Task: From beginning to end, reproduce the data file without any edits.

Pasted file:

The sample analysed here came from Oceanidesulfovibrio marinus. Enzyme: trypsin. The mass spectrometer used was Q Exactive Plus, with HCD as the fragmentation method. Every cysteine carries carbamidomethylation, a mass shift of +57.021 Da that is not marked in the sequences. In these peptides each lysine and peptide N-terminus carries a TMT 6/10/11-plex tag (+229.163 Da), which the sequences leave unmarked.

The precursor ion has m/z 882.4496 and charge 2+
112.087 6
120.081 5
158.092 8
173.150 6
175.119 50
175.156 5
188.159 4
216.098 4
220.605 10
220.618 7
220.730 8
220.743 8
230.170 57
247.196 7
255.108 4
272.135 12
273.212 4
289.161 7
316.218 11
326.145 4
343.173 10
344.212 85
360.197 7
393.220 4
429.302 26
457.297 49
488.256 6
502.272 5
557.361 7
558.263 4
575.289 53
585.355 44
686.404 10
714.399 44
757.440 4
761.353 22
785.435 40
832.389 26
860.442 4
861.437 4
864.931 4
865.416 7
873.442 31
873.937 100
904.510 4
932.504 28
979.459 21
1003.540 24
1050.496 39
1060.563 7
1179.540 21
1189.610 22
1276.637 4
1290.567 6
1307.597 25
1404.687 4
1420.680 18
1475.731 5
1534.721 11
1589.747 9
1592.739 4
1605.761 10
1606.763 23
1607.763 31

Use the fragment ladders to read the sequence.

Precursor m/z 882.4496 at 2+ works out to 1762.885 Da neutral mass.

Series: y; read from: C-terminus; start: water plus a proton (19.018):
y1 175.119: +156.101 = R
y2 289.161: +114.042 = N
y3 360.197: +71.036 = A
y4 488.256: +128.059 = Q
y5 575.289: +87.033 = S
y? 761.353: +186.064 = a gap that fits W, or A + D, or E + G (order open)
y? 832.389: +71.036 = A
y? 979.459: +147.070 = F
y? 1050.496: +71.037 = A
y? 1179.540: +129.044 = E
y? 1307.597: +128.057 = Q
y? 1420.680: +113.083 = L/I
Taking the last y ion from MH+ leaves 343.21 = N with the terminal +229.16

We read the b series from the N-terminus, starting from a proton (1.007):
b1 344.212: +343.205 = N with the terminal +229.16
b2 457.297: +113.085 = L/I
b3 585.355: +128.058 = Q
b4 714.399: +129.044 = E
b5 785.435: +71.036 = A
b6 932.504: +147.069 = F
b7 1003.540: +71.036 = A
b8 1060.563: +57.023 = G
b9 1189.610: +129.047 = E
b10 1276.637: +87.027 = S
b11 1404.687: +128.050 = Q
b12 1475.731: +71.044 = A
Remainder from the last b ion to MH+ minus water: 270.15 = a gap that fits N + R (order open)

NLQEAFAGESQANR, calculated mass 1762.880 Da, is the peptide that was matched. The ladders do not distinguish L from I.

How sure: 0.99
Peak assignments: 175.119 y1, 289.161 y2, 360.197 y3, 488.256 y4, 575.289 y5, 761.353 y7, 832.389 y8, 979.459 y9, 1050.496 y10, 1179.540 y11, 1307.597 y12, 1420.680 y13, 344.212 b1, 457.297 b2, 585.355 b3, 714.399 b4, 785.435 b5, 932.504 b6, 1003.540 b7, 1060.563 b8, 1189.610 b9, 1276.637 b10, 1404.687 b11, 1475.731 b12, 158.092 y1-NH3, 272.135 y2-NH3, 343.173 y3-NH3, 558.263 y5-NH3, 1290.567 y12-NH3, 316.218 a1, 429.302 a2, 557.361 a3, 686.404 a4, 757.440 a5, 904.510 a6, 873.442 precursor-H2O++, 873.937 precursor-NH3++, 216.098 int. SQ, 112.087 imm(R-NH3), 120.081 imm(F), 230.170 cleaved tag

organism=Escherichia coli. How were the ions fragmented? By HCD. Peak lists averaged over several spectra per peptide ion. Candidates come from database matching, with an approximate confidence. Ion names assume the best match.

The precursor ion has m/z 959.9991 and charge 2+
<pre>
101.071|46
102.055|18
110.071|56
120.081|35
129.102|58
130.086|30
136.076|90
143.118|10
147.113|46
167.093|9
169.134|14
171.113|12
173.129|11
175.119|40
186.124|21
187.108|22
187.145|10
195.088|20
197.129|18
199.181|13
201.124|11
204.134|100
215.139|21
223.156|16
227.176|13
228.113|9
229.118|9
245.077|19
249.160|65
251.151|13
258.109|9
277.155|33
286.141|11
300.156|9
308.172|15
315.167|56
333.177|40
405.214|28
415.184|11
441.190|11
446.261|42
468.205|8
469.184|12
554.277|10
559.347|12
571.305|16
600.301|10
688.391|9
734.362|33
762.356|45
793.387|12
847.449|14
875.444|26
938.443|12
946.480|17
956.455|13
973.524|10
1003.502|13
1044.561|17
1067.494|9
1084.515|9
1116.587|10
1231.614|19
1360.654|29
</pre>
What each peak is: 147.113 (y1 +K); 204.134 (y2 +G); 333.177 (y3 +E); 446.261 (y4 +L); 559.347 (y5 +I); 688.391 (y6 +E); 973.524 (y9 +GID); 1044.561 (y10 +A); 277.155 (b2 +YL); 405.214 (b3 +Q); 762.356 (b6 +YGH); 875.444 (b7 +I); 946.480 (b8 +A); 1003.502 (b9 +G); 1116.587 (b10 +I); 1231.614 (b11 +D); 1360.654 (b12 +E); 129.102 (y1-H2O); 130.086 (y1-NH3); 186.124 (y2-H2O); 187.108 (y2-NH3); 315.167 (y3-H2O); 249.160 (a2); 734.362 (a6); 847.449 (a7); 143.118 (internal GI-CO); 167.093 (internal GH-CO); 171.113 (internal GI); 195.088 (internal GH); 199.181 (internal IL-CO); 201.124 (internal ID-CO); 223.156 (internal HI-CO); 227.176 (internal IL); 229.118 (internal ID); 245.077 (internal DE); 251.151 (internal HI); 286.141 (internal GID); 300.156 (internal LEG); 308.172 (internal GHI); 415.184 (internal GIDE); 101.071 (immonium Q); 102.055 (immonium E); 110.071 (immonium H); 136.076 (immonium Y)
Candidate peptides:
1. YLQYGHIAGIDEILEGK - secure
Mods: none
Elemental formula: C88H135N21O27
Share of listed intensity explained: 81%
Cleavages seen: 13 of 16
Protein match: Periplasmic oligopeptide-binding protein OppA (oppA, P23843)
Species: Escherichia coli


The sample analysed here came from Oceanidesulfovibrio marinus. Enzyme: trypsin. The mass spectrometer used was Q Exactive Plus, with HCD as the fragmentation method. Every cysteine carries carbamidomethylation, a mass shift of +57.021 Da that is not marked in the sequences. In these peptides each lysine and peptide N-terminus carries a TMT 6/10/11-plex tag (+229.163 Da), which the sequences leave unmarked.

The precursor ion has m/z 882.4496 and charge 2+
112.087 6
120.081 5
158.092 8
173.150 6
175.119 50
175.156 5
188.159 4
216.098 4
220.605 10
220.618 7
220.730 8
220.743 8
230.170 57
247.196 7
255.108 4
272.135 12
273.212 4
289.161 7
316.218 11
326.145 4
343.173 10
344.212 85
360.197 7
393.220 4
429.302 26
457.297 49
488.256 6
502.272 5
557.361 7
558.263 4
575.289 53
585.355 44
686.404 10
714.399 44
757.440 4
761.353 22
785.435 40
832.389 26
860.442 4
861.437 4
864.931 4
865.416 7
873.442 31
873.937 100
904.510 4
932.504 28
979.459 21
1003.540 24
1050.496 39
1060.563 7
1179.540 21
1189.610 22
1276.637 4
1290.567 6
1307.597 25
1404.687 4
1420.680 18
1475.731 5
1534.721 11
1589.747 9
1592.739 4
1605.761 10
1606.763 23
1607.763 31

Use the fragment ladders to read the sequence.

Precursor m/z 882.4496 at 2+ works out to 1762.885 Da neutral mass.

Series: y; read from: C-terminus; start: water plus a proton (19.018):
y1 175.119: +156.101 = R
y2 289.161: +114.042 = N
y3 360.197: +71.036 = A
y4 488.256: +128.059 = Q
y5 575.289: +87.033 = S
y? 761.353: +186.064 = a gap that fits W, or A + D, or E + G (order open)
y? 832.389: +71.036 = A
y? 979.459: +147.070 = F
y? 1050.496: +71.037 = A
y? 1179.540: +129.044 = E
y? 1307.597: +128.057 = Q
y? 1420.680: +113.083 = L/I
Taking the last y ion from MH+ leaves 343.21 = N with the terminal +229.16

We read the b series from the N-terminus, starting from a proton (1.007):
b1 344.212: +343.205 = N with the terminal +229.16
b2 457.297: +113.085 = L/I
b3 585.355: +128.058 = Q
b4 714.399: +129.044 = E
b5 785.435: +71.036 = A
b6 932.504: +147.069 = F
b7 1003.540: +71.036 = A
b8 1060.563: +57.023 = G
b9 1189.610: +129.047 = E
b10 1276.637: +87.027 = S
b11 1404.687: +128.050 = Q
b12 1475.731: +71.044 = A
Remainder from the last b ion to MH+ minus water: 270.15 = a gap that fits N + R (order open)

NLQEAFAGESQANR, calculated mass 1762.880 Da, is the peptide that was matched. The ladders do not distinguish L from I.

How sure: 0.99
Peak assignments: 175.119 y1, 289.161 y2, 360.197 y3, 488.256 y4, 575.289 y5, 761.353 y7, 832.389 y8, 979.459 y9, 1050.496 y10, 1179.540 y11, 1307.597 y12, 1420.680 y13, 344.212 b1, 457.297 b2, 585.355 b3, 714.399 b4, 785.435 b5, 932.504 b6, 1003.540 b7, 1060.563 b8, 1189.610 b9, 1276.637 b10, 1404.687 b11, 1475.731 b12, 158.092 y1-NH3, 272.135 y2-NH3, 343.173 y3-NH3, 558.263 y5-NH3, 1290.567 y12-NH3, 316.218 a1, 429.302 a2, 557.361 a3, 686.404 a4, 757.440 a5, 904.510 a6, 873.442 precursor-H2O++, 873.937 precursor-NH3++, 216.098 int. SQ, 112.087 imm(R-NH3), 120.081 imm(F), 230.170 cleaved tag

organism=Escherichia coli. How were the ions fragmented? By HCD. Peak lists averaged over several spectra per peptide ion. Candidates come from database matching, with an approximate confidence. Ion names assume the best match.

The precursor ion has m/z 959.9991 and charge 2+
<pre>
101.071|46
102.055|18
110.071|56
120.081|35
129.102|58
130.086|30
136.076|90
143.118|10
147.113|46
167.093|9
169.134|14
171.113|12
173.129|11
175.119|40
186.124|21
187.108|22
187.145|10
195.088|20
197.129|18
199.181|13
201.124|11
204.134|100
215.139|21
223.156|16
227.176|13
228.113|9
229.118|9
245.077|19
249.160|65
251.151|13
258.109|9
277.155|33
286.141|11
300.156|9
308.172|15
315.167|56
333.177|40
405.214|28
415.184|11
441.190|11
446.261|42
468.205|8
469.184|12
554.277|10
559.347|12
571.305|16
600.301|10
688.391|9
734.362|33
762.356|45
793.387|12
847.449|14
875.444|26
938.443|12
946.480|17
956.455|13
973.524|10
1003.502|13
1044.561|17
1067.494|9
1084.515|9
1116.587|10
1231.614|19
1360.654|29
</pre>
What each peak is: 147.113 (y1 +K); 204.134 (y2 +G); 333.177 (y3 +E); 446.261 (y4 +L); 559.347 (y5 +I); 688.391 (y6 +E); 973.524 (y9 +GID); 1044.561 (y10 +A); 277.155 (b2 +YL); 405.214 (b3 +Q); 762.356 (b6 +YGH); 875.444 (b7 +I); 946.480 (b8 +A); 1003.502 (b9 +G); 1116.587 (b10 +I); 1231.614 (b11 +D); 1360.654 (b12 +E); 129.102 (y1-H2O); 130.086 (y1-NH3); 186.124 (y2-H2O); 187.108 (y2-NH3); 315.167 (y3-H2O); 249.160 (a2); 734.362 (a6); 847.449 (a7); 143.118 (internal GI-CO); 167.093 (internal GH-CO); 171.113 (internal GI); 195.088 (internal GH); 199.181 (internal IL-CO); 201.124 (internal ID-CO); 223.156 (internal HI-CO); 227.176 (internal IL); 229.118 (internal ID); 245.077 (internal DE); 251.151 (internal HI); 286.141 (internal GID); 300.156 (internal LEG); 308.172 (internal GHI); 415.184 (internal GIDE); 101.071 (immonium Q); 102.055 (immonium E); 110.071 (immonium H); 136.076 (immonium Y)
Candidate peptides:
1. YLQYGHIAGIDEILEGK - secure
Mods: none
Elemental formula: C88H135N21O27
Share of listed intensity explained: 81%
Cleavages seen: 13 of 16
Protein match: Periplasmic oligopeptide-binding protein OppA (oppA, P23843)
Species: Escherichia coli